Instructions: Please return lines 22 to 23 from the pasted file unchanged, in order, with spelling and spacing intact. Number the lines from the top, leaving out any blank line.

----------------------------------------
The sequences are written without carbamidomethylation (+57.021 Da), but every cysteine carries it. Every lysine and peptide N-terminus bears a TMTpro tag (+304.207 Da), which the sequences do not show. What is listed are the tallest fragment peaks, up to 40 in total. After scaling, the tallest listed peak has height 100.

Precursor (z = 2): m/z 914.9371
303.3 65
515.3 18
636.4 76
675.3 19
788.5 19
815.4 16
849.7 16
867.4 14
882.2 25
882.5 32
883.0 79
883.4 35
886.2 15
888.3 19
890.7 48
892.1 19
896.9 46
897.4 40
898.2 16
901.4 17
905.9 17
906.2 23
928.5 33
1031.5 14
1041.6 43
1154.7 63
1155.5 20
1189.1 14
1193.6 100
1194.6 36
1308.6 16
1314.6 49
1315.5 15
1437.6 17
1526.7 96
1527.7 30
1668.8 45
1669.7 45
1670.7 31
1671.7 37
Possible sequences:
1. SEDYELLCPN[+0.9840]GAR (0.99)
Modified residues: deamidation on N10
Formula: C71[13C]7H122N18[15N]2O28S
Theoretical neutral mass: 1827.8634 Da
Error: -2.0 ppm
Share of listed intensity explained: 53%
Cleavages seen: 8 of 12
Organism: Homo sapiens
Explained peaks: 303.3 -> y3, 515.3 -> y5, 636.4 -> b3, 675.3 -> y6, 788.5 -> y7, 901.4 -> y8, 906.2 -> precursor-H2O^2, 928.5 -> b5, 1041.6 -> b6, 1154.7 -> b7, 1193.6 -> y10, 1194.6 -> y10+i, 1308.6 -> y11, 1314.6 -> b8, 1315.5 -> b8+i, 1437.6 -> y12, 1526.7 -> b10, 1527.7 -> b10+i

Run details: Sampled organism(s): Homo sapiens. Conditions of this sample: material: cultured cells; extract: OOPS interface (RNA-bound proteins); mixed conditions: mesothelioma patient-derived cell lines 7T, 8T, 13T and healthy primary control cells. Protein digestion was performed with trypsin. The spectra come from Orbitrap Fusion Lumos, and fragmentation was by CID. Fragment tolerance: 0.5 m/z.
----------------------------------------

901.4 17
905.9 17